The Trust was set up many years ago to assist the people of the village and in modern times they have focused on helping resident children to achieve their full potential.
They provided funds for team strips, ECB coaching and first aid courses, travel expenses for kids to attend country trials and training, and in 2010 funded the purchase of a bowling machine which revolutionised practice sessions for the older squads.
The Lord’s Taverners also played a crucial role in getting us started, providing team kit bags for all our squads.
As the junior section grew I wanted to set up something that brought all of our volunteers together in a social group, and provided opportunities for older guys in the village to reconnect with the club.
The Ketton Casuals were born, a social cricket team playing on Friday evenings.
Some of our junior coaches were accomplished cricketers but others were complete novices, and the Casuals provided a means by which everyone could discover or rediscover the game, support each other and enhance our junior coaching.
We were very soon up to 25 Casuals members, with everybody guaranteed at least a game every other week. Everyone had to bowl two overs in the match.
We established a list of fixtures with neighbouring clubs and works teams, to help reconnect Ketton CC with the local cricket community and foster good community relations.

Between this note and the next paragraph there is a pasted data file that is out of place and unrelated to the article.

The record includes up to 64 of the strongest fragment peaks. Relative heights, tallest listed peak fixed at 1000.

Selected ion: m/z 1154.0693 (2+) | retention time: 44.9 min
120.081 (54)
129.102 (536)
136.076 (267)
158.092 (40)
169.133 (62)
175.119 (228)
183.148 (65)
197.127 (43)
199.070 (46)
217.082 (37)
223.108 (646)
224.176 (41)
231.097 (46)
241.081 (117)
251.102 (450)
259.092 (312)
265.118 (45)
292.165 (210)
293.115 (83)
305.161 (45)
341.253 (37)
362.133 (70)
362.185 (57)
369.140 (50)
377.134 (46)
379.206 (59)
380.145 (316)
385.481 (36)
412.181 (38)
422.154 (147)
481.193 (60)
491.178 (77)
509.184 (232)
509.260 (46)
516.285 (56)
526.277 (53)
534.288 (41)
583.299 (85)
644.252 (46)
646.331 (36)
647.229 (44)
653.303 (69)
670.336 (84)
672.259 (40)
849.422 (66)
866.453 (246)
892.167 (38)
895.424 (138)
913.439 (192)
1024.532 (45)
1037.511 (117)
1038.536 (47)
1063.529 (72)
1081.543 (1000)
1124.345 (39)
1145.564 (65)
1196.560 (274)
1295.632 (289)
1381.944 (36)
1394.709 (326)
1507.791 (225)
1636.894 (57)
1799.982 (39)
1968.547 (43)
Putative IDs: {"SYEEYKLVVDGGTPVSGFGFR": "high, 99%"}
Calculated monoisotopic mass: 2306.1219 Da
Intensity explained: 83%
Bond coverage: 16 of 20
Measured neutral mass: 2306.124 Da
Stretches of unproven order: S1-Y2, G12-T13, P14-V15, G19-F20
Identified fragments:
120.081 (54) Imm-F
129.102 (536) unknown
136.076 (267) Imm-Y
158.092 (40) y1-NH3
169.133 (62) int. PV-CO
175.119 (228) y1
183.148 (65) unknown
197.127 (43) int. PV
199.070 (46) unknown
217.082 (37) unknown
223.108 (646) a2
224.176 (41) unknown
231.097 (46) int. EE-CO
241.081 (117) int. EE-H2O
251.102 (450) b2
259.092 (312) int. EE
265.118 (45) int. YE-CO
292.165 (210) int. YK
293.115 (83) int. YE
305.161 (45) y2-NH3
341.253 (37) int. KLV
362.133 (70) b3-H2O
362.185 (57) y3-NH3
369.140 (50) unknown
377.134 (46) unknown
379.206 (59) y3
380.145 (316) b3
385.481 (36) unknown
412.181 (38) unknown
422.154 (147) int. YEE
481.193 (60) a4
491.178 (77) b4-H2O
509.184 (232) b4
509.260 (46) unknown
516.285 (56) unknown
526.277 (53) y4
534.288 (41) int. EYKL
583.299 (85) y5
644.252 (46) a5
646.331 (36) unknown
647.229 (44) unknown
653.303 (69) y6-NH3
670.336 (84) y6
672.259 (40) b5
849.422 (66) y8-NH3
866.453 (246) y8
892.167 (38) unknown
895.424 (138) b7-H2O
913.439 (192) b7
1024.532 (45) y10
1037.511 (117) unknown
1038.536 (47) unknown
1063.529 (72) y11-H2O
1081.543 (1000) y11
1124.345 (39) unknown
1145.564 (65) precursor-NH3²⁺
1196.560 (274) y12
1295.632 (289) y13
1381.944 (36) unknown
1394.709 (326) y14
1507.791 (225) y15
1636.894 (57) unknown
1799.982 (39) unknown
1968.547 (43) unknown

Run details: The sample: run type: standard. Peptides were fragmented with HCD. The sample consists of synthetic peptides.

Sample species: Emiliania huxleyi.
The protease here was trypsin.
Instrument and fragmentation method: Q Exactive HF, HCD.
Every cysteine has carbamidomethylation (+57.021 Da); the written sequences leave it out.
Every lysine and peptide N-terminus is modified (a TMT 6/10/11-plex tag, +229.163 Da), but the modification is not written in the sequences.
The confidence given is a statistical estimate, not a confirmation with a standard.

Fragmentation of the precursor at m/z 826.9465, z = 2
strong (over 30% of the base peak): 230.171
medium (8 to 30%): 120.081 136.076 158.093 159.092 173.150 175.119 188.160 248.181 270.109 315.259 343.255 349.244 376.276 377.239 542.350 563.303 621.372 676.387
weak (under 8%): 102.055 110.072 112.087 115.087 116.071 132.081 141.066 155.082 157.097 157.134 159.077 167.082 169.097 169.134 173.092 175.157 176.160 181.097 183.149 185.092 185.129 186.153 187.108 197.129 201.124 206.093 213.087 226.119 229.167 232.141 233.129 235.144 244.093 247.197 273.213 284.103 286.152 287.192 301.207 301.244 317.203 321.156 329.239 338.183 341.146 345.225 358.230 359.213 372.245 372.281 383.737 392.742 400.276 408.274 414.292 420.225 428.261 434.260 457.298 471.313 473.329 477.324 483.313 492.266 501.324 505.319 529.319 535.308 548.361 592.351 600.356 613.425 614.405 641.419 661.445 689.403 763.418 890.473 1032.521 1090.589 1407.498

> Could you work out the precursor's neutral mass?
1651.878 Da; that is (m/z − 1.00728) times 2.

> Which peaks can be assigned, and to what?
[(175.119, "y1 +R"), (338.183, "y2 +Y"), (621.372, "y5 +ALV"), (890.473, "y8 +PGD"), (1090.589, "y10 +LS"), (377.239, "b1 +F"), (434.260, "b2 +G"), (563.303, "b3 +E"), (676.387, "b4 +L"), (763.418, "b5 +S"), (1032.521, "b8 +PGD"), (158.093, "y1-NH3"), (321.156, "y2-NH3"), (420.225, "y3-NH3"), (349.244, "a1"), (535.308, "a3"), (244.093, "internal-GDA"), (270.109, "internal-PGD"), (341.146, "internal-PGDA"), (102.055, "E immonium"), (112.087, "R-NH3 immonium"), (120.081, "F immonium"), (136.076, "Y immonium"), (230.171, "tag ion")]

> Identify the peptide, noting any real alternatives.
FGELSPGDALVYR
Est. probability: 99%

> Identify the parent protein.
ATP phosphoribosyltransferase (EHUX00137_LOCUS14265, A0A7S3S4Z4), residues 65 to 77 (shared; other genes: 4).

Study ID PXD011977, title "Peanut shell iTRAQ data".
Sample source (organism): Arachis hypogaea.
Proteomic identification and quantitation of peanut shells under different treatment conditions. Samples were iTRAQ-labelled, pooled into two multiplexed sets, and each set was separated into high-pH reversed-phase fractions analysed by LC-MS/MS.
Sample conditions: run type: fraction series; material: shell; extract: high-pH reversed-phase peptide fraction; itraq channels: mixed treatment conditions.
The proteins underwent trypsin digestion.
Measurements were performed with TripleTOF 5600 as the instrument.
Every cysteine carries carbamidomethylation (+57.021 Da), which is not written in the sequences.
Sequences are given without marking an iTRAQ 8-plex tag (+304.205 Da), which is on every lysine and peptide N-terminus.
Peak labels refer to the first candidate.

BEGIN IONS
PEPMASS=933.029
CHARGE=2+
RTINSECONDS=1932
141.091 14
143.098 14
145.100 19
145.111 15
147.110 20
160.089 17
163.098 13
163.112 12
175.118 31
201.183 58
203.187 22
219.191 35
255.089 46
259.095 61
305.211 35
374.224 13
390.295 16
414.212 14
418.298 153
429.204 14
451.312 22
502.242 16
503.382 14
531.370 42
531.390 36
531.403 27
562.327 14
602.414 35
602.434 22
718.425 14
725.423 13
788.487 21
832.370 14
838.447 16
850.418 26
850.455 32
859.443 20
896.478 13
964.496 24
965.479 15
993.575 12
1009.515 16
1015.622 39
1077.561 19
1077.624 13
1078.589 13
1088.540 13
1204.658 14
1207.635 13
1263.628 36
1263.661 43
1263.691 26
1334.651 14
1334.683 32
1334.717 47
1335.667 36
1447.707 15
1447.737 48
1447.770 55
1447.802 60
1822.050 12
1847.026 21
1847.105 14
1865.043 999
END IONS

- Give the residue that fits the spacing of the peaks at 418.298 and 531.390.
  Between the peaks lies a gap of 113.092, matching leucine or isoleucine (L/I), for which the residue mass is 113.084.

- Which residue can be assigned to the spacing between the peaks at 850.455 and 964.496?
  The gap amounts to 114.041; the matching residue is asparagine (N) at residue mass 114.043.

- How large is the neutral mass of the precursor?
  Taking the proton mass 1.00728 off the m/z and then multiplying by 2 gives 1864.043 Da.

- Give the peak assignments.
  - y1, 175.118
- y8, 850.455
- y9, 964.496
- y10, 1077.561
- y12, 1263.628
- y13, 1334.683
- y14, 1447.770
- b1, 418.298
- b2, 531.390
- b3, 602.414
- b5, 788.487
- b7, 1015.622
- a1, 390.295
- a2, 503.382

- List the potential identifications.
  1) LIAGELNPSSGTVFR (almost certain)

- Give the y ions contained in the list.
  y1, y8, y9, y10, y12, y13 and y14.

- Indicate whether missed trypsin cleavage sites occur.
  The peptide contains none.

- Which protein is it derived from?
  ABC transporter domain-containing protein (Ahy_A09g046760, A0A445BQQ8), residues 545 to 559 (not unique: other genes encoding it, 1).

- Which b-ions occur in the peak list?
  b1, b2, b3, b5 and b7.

Each year we sent boys and girls off to Leicestershire and Rutland County trials and many of them continued into the winter training programme, some going on to represent the county.
It could be a struggle to persuade parents to travel into Leicester regularly from so far away – a couple of girls took the alternative option of representing Huntingdonshire.
In time juniors started to graduate into senior cricket and we needed youth-centred opportunities for them.
I got together with our ex-juniors and talked to them about what they wanted. There was no opportunity for youth-focused senior cricket at the time because of a lack of adult volunteers, so I set the lads up in the Peterborough Midweek T20 league playing as the Ketton Colts.
The Peterborough league, led by the likes of Ash Patel, was (and still is) very supportive of youth players and welcomed the Colts with open arms.
My son Nick and his friend Harrison Miles took on the captaincy of the team, assisted in the first couple of seasons by the odd adult here and there. The team soon became self-sufficient and well-able to handle themselves.
This team was (and still is) central to retaining youth players and encouraging them through into weekend league cricket.
Freed from managing a junior team as my charges graduated, I turned my attention to the sustainability of the junior section, to ensure that we didn’t lose the wonderful facility for local children that we had built and that the club continued to have a plentiful supply of juniors coming through into the senior section.
It was clear that we needed to push out in two directions: firstly to provide younger children with opportunities to join in, and secondly to deal with the lack of girls in the junior section.
Around 2012 I established a ‘development squad’ for six and seven-year-olds, and a girls-only squad to create a more enticing environment for girls to join in the fun.